You’ve got a million things on the go. You have to bring the car in to get the tires swapped, and you just got a call to pick your child up from school. You have a presentation to prepare for, and your in-laws are coming for the weekend. Who has time to stop and smell the roses? If this sounds like you, maybe you also feel like thankfulness has gone AWOL from your life. Well, it doesn’t, and shouldn’t have to be that way. Gratitude is an essential part of our well-being.
An attitude of gratitude has been shown to improve our sleep, boost our immunity and lower our stress, among other benefits. So, if being grateful promotes physical and mental well-being, why aren’t we all hooked?
Unfortunately, humans have a predisposition for seeing the negative, so it’s not surprising that many of us find it difficult to look on the bright side. They say it has something to do with the fact that cave dwellers were often on high alert, constantly scanning their environments for threats. But I digress.
To get past this instinct, we need to practice and cultivate our own gratitude.
Practising gratitude isn’t just about manners. Though, I must say that I’m forever encouraging people to say thank you. These magic words are meant to express our appreciation, but muttering them out of obligation or reflex isn’t meaningful. We need to be present and mindful when we say them. Furthermore, being grateful shouldn’t be an obligatory sentiment we express only on specific holidays.
So, where do we begin? Well, consider the following premise: Less is more. By having a minimalist life, we learn to appreciate what we already have. If we are continually trying to fill our dwindling reserves of happiness with things (which will forever necessitate more items), where does it end? Having the latest gadgets, keeping up with the Joneses, and those “retail therapy” outings provide us with fleeting moments of joy. Instead of trying to buy happiness, we should be focussing on the things that money can’t buy. Why not look to experiences and memories instead, to fill said reserves? Why not use our senses and genuinely appreciate the experience of listening to our favourite music or petting our dog’s soft furry ears?
Let’s shift our focus to empathy for a moment. When we hear about a family losing their home to a fire or a child fighting a terrible disease in the news, we may suddenly appreciate our own home and our family’s health. Even when we go through a trying time in our own lives, cleaning the house, for example, becomes secondary because it doesn’t matter in the grand scheme of things. But why does something bad have to happen to remind us to be grateful for what we already have?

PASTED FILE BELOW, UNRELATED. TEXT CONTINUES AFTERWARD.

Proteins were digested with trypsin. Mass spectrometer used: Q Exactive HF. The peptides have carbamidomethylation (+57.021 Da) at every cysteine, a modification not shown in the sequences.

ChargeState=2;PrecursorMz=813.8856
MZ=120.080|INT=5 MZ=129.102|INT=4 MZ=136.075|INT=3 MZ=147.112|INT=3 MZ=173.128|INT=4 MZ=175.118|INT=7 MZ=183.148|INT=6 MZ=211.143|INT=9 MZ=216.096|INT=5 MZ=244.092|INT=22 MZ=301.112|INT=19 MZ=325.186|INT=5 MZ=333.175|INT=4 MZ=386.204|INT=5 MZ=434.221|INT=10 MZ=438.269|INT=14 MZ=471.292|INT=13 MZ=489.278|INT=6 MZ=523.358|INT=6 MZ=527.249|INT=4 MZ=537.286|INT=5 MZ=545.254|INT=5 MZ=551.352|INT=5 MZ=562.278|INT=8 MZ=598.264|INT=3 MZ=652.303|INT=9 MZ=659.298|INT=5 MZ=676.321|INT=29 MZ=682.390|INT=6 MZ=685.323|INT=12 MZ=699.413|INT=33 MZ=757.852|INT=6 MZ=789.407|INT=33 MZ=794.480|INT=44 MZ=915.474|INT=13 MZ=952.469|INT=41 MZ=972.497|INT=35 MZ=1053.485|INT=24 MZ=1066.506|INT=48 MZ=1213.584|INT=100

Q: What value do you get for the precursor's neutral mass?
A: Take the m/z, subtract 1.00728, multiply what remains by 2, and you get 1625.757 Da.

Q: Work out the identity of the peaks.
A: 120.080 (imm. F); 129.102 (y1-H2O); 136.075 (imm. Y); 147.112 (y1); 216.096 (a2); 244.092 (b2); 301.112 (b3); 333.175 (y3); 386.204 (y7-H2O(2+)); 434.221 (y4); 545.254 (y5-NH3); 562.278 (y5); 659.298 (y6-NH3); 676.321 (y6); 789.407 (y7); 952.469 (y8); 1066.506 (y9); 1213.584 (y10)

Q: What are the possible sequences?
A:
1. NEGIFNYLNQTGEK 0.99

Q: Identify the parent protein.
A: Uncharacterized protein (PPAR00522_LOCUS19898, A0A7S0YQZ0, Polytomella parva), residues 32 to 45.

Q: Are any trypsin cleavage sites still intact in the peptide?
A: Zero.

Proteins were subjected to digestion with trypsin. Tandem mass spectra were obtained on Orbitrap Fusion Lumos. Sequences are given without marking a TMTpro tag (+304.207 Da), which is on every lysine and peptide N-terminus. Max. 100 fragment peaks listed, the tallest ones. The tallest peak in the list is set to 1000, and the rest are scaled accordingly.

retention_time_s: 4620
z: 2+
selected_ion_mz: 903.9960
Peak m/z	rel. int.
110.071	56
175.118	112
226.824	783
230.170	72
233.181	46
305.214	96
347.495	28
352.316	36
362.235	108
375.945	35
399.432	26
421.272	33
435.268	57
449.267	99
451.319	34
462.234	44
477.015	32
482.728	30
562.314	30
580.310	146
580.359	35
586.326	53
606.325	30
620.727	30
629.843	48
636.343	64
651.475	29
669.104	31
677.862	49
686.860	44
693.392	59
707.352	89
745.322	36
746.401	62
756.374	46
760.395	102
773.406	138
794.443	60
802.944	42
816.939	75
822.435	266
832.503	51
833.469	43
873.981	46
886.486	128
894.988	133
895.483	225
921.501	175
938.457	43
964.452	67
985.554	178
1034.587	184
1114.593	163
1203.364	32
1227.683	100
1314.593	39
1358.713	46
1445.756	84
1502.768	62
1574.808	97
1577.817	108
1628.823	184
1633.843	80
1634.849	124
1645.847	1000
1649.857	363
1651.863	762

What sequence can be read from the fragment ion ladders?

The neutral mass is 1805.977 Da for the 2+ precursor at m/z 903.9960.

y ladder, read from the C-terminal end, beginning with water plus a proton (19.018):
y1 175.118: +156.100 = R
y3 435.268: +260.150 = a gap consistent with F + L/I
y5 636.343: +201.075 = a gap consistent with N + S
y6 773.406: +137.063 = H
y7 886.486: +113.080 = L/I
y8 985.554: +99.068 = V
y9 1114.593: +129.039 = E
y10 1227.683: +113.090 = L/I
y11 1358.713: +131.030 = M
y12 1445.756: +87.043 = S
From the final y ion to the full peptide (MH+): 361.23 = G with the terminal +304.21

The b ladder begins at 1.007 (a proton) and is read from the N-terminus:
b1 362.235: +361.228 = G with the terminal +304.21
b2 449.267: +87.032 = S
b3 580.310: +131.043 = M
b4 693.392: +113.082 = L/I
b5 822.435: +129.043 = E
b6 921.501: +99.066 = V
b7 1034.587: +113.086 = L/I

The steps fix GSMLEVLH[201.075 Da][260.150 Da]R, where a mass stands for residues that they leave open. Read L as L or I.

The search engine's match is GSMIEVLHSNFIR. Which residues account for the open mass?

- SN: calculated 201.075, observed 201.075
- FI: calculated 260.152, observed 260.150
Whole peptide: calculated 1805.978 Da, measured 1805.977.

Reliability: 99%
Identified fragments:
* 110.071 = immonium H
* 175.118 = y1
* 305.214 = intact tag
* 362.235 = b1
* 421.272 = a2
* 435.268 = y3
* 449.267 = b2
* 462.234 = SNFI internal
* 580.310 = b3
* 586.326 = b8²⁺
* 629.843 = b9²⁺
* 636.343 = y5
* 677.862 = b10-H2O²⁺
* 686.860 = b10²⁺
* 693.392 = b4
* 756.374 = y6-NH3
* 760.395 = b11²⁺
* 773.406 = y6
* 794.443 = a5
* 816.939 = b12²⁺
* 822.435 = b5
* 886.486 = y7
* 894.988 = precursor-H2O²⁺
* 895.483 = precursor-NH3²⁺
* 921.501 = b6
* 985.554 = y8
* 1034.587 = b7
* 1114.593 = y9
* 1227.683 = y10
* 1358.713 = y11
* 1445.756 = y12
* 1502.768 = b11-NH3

I do my best to be grateful because it brings me comfort and calm. I’m not one for jotting down all the things I’m thankful for like some experts recommend. Instead, I will mentally go through my day while I lie in bed and make my list that way. It’s a great way to fall asleep! I also like to say a mental thank you when I get a really good parking spot or when my favourite doughnut shop has my preferred treat in the display. As a result, I’ve developed a habit of being grateful for the smallest of things. And I feel happier.
I also make sure to go out of my way to express my appreciation to people. Once, when our dog’s food delivery was wrong, the driver went above and beyond to correct the mistake. I thanked her profusely with words like “I really appreciate your efforts. It means a lot to us. We’re really grateful you were able to fix this tonight.” It costs us nothing to acknowledge, appreciate, and thank someone, and the benefits are doubled because the other person feels good too.
So, be grateful for the picture-perfect scene of snow-covered trees. Be grateful for your friend’s infectious laugh. Be grateful for the warmth of a cup of tea. Be grateful for your ability to experience life. In time, this mindset will become a habit, and you may come to realize that you do have everything you need. That’s gratitude. Mission accomplished.